This classic old joke is due for an update

This classic old joke is due for an update

It’s 2024, and one of the oldest, most famous Jewish jokes is due for an update.

I am referring to this one: How do you summarize all the Jewish holidays in one sentence? “They tried to kill us; they failed; let’s eat!’

So here is the updated 2024 version: they are still trying to kill us, they are going to fail, let’s eat!

I wish this was a joke. Before October 7 and its aftermath, so many of us wanted to believe that antisemitism was something that belonged in the history books. We wanted to believe that in a world that has become so sensitive to the plights of marginalized groups, in a society that seemed to be intolerant of microaggressions, antisemitism is going to be gone forever.

Now we now know better. We know that Jew hatred was lurking underneath the surface, waiting for the right moment to rear its ugly head.

With this newfound insight, it’s time to update that old classic Jewish joke. Instead of using past tense (“they tried to kill us”), let’s use present and future tense. They are still trying to kill us. Once again, they will fail.

And what about the “let’s eat” part? Oh, don’t touch that! No one will stop the Jews from eating!

Seriously, though, no one will stop us from celebrating. We will be prouder than ever to celebrate our Jewish holiday and Jewish identity. Am Yisrael Chai!

The story of Purim is such a classic example of “they tried to kill us.” And contrary to other Jew-haters before him who tried to pretend that they hated the Jews for specific reasons, Haman was quite clear that he hated us because we are Jews, and what he wanted was a complete genocide of Jews everywhere.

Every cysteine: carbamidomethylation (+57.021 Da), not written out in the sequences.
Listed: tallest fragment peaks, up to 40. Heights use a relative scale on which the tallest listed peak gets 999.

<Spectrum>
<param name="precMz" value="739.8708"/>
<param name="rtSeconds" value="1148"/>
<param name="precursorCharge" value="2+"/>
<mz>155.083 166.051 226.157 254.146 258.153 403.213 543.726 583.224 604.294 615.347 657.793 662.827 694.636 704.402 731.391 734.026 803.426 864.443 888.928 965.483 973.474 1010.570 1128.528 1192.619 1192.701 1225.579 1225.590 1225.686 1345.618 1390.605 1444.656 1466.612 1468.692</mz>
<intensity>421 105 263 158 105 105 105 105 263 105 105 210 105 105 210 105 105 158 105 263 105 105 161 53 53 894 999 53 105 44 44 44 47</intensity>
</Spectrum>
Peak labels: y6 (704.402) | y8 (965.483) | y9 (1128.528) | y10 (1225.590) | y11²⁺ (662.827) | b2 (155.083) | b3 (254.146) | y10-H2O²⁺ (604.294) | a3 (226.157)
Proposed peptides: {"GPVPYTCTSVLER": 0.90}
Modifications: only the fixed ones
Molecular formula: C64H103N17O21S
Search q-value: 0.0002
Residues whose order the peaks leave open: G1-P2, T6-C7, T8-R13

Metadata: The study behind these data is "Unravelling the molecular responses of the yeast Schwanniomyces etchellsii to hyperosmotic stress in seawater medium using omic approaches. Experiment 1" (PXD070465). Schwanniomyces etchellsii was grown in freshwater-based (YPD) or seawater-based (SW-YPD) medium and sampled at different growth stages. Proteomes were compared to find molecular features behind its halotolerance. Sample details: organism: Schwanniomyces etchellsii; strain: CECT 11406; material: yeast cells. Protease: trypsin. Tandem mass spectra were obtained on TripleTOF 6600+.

Of course, it’s easy to hate Haman for coming up with his evil plan, but he had a co-accomplice: King Achashverosh, who didn’t need too much convincing to let Haman fulfill his wicked dreams.

The Talmud compares Haman and Achashverosh to the following parable:

“Two individuals, one had a mound in the middle of his field and the other had a ditch… The owner of the ditch said: Who will give me this mound? I am willing to pay for it. The owner of the mound said: Who will give me this ditch? I am willing to pay.

“One day, they met one another. The owner of the ditch said to the owner of the mound: Sell me your mound. And the mound’s owner replied: Take it for free!”

The rebbe points out that this parable talks about two types of antisemitism. One is overt and easy to identify, such as Haman’s. The other one is covert; it shows up in indifference to Jewish suffering.

Achashverosh was of the latter kind. As the metaphoric owner of the mound, he wasn’t actively trying to get rid of the Jews — but he was more than happy when someone else offered to do the job.

But don’t let this story sour your mood, because we all know the happy ending. Every year on Purim, we celebrate G-d’s miracles by saving us from hatred and indifference alike.

This Purim, while the shadow of antisemitism continues to loom in various forms, we can remind ourselves of the wisdom of that old joke. The Purim story reminds us how even when the situation seemed dire, G-d had turned everything around.

So, in addition to all the wonderful mitzvot of the day (reading the Megillah, sending Mishloach Manot — gifts of food — to others, and giving charity to the poor), let’s increase our celebration. Let’s toast a Lechaim for all of our brothers and sisters in Israel and everywhere; let’s reaffirm our strong faith and belief that the Jewish people will continue to flourish. Amen.

Rabbi Mendy Kaminker is the rabbi of Chabad of Hackensack and an editorial member of He looks forward to your thoughts and comments at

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